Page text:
Table 1.  Summary of the experiments used in the analysis
ExperimentNational grid referenceSheep density (range, no. ha−1 year−1)Heather phase, and initial heather cover (proportion ± 1 SE)Source
Claonaig matureNR 8705870–1·5Mature, 0·62 ± 0·039Unpublished
Claonaig regenerationNR 8585560–1·2Pioneer, 0·47 ± 0·031Unpublished
DufftownNJ 3633880–1·9Mature, 0·45 ± 0·029Pakeman et al. (2003)
DundonnellNH 0729140–1·2Pioneer, 0·31 ± 0·015Unpublished
GlensaughNO 665 7950–6·0Mature, 0·94 ± 0·005Grant et al. (1982)
OtterburnNT 915019Not measuredMature, 0·48 ± 0·087Unpublished
Redesdale – Burnhead matureNY 8229450–1·8Mature, 0·39 ± 0·015Unpublished
Redesdale – Burnhead regeneration 1NY 8229450–1·2Pioneer, 0·12 ± 0·012Unpublished
Redesdale – Burnhead regeneration 2NY 8229450–1·8Pioneer, 0·09 ± 0·016Unpublished
Redesdale – Road cutNY 8299180–2·1Mature, 0·50 ± 0·016Hulme et al. (2002)

Utilization estimates were made in late winter/early spring to ensure the impact of winter grazing was covered by the measurements, and plot estimates were calculated from at least 100 randomly selected shoots. Sheep densities had been managed and recorded (except for the experiment at Otterburn), the vegetation had been monitored throughout the course of the experiment and each experiment lasted 5 or 6 years. They also covered a wide range of situations in terms of original heather cover, plant community composition and heather growth phase, and each had multiple treatments spanning a range of sheep densities and seasons of grazing (Table 1; Supporting Information, Appendix S1).

Using the rate of change of the proportion of heather in the vegetation could be seen as an oversimplification of the data. It does not, for instance, take into account the overall productivity of an area of moorland, nor the difference in preference between heather and the different moorland grasses. However, it should be a robust metric as it can account for the behaviour of moorland under the following possibilities: (i) reduced grazing leading to an increase in heather at the expense of, or faster than, an increase in grasses and other monocotyledons will result in positive values for this metric; and (ii) increased grazing leading to reduced heather as grasses predominate will result in negative values. Other possible scenarios are also covered, such as: (iii) reduced grazing leading to an increase in grasses faster than an increase in heather would have a negative value, which would be appropriate, given the long-term impacts of grass growth on heather regeneration and the potential for tall grasses such as Molinia caerulea to shade out heather (Pakeman & Marshall 1997; Hulme et al. 2002); and (iv) increased grazing with the proportion of grass decreasing is unlikely as heather is much less tolerant of repeated defoliation and trampling than grasses (Bayfield 1979; Hester & Baillie 1998).

statistical analysis

To address the aim ‘identification of the utilization level below which heather should increase at the expense of monocotyledonous plants’ point quadrat-derived data (total hits) from each plot (74 in total) were first converted to a proportion of heather in the vegetation. Linear regression was then used to produce a rate of change of the proportion of heather in the vegetation against time. This rate of change was then fitted against mean heather utilization or sheep stocking density using a linear mixed-effect model with residual maximum likelihood as the fit criterion (REML, GenStat, Lawes Agricultural Trust 2007). Mean heather utilization/stocking density was included as a fixed effect, and block nested within site as the random effect. Additional analyses which tested the effects of utilization2 or stocking rate2, region, winter/summer grazing, dry/wet heath and heather growth phase as fixed effects were also carried out to assess if they were also significant. Variables were added in a stepwise manner with the condition of inclusion being a significant reduction in deviance. The percentage of variance explained within each stratum of the analysis and the 95% confidence intervals were calculated.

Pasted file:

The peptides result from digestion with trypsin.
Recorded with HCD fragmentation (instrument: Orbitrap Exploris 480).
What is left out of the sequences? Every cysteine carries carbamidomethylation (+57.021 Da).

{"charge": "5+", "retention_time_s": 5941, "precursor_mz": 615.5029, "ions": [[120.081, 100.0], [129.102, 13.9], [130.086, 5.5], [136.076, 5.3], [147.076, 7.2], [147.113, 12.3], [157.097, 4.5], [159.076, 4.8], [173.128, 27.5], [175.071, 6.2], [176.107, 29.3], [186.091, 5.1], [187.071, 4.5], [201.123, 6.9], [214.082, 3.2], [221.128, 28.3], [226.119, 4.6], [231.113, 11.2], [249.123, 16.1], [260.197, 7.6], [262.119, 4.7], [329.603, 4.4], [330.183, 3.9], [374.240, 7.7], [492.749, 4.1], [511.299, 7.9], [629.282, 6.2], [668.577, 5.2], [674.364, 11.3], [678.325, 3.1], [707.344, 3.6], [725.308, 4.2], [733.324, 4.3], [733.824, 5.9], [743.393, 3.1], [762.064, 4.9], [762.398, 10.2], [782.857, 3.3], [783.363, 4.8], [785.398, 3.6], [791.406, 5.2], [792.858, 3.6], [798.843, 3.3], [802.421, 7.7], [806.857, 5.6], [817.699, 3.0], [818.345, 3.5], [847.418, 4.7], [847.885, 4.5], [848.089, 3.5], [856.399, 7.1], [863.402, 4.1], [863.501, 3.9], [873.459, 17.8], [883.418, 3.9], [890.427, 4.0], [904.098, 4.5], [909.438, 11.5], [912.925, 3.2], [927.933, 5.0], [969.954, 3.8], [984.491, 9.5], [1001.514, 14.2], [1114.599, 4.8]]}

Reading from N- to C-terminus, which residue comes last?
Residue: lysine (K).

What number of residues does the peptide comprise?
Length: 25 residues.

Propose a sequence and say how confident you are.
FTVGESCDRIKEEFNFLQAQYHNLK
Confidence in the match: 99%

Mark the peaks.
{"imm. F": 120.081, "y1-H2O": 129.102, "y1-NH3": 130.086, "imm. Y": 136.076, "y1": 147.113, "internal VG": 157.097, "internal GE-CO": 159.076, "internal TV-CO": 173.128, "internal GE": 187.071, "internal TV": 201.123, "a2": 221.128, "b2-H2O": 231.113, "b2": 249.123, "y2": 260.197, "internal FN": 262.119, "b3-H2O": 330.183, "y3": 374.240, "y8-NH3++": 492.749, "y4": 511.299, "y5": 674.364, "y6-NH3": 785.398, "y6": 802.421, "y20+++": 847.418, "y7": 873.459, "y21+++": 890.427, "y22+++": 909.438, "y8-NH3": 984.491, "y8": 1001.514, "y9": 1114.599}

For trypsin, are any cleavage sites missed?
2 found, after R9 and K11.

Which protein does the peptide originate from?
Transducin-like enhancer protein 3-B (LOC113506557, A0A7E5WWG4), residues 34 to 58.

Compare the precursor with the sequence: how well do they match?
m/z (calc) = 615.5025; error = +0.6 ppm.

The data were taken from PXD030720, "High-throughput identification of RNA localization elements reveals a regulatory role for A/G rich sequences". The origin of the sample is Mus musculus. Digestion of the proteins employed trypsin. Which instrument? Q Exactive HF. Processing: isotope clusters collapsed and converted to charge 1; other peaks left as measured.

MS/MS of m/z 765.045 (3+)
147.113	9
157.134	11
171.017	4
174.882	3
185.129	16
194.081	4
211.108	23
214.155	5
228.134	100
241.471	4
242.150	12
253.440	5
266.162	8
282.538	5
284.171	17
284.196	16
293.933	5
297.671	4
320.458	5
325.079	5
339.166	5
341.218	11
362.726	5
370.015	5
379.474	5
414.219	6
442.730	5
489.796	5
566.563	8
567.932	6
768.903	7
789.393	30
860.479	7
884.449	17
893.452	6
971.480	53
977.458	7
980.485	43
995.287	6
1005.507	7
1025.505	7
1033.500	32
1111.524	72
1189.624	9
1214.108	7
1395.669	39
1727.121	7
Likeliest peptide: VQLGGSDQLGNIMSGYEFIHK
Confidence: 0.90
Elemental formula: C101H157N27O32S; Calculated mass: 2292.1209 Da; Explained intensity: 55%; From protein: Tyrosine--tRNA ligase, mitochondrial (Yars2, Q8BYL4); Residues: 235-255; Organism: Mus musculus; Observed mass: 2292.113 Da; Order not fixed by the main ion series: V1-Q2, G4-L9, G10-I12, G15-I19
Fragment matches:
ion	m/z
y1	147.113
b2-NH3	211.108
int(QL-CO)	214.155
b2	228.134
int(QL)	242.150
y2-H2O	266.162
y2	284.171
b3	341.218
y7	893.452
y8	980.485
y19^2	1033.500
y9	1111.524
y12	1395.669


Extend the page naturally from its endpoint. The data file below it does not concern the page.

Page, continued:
Results

  1. Top of page
  2. Summary
  3. Introduction
  4. Material and methods
  5. Results
  6. Discussion
  7. Acknowledgements
  8. References
  9. Supporting Information

There was a clear relationship between the rate of change in the proportion of heather and its utilization (Wald/d.f. = 102·5, P < 0·001, Fig. 1a) Parameter estimates are shown in Supporting Information, Appendix S2. This explained 70·6% of the variance at the site level and 8·1% at the within-site level. Additional terms tried in the model – utilization2, summer/winter, region and phase – were not significant at P < 0·05 and did not reduce the deviance significantly. The derived relationship predicted that there would be no change in heather cover at 31·6% utilization of current season's shoots. However, the 95% confidence intervals for the fitted line cross zero change at 22·5% and 41·4%, indicating that there was considerable spread within the data.

image